BERLIN (Reuters) - Germany and its dominant railway operator Deutsche Bahn [DBN.UL] signed an agreement on Tuesday to invest 86 billion euros (£73.5 billion) over the next 10 years to upgrade its network in the country's "biggest modernisation project ever".
The federal government will contribute 62 billion euros, it said, resulting in an average annual spend of 8.6 billion euros to renovate rails, stations, signalling control and power supply.
The plan is part of Germany's efforts to step up measures to reduce carbon dioxide emissions for the fight against climate change.
The country has for years faced calls from its euro zone partners and the International Monetary Fund to increase public spending to help stimulate the economy of the bloc.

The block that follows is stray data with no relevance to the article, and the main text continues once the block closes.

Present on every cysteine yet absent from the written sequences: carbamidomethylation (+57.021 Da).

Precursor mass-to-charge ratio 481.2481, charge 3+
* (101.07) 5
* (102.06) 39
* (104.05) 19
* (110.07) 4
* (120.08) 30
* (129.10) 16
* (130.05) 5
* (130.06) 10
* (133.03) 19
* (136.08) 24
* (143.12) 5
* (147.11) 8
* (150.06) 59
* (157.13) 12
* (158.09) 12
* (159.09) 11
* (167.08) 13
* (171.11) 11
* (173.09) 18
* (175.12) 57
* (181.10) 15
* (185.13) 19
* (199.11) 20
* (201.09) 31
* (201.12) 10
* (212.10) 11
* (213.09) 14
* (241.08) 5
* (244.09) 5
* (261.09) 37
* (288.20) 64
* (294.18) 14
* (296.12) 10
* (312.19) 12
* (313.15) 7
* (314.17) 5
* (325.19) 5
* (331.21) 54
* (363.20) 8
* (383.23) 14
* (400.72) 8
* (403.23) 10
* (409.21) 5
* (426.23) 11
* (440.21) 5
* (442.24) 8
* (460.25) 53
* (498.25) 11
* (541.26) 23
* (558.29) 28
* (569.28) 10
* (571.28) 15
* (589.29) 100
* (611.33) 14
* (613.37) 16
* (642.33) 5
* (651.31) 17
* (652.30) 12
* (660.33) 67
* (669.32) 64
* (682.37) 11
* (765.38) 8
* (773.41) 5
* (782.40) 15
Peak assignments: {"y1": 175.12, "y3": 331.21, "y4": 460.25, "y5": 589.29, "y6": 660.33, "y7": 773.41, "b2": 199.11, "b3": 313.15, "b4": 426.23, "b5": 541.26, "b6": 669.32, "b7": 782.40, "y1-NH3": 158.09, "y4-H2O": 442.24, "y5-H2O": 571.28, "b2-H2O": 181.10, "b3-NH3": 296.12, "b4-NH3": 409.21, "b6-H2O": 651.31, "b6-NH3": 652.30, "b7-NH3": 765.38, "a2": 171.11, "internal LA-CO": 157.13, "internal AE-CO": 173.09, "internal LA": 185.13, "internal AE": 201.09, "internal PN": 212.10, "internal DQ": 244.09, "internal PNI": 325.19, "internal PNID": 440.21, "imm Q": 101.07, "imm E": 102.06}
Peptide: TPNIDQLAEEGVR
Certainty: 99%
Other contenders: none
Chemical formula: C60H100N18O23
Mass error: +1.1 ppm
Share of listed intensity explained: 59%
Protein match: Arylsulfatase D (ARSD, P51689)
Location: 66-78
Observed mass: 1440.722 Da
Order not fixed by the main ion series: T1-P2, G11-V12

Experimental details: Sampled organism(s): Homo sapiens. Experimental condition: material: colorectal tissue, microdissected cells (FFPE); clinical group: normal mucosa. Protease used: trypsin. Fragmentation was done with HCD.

Germany has invested many billions of euros to upgrade its railway system after years of cutting costs related to a failed public listing of the state-owned company, which operates the railway network and the vast majority of long-distance trains.
The country's reputation for running an efficient and punctual rail network has taken a knock in the last few years and bridges off major routes dating back to the era of the last German Emperor more than 100 years ago are urgently in need of repair.
Deutsche Bahn is also struggling with a declining market share in the freight sector.
The programme that was agreed represents a 54% increase from the 2015-2019 period, the government said.
"The 20s will be a golden era for the railway," Transport Minister Andreas Scheuer said in a statement.
(Reporting by Thomas Seythal; Editing by Alex Richardson)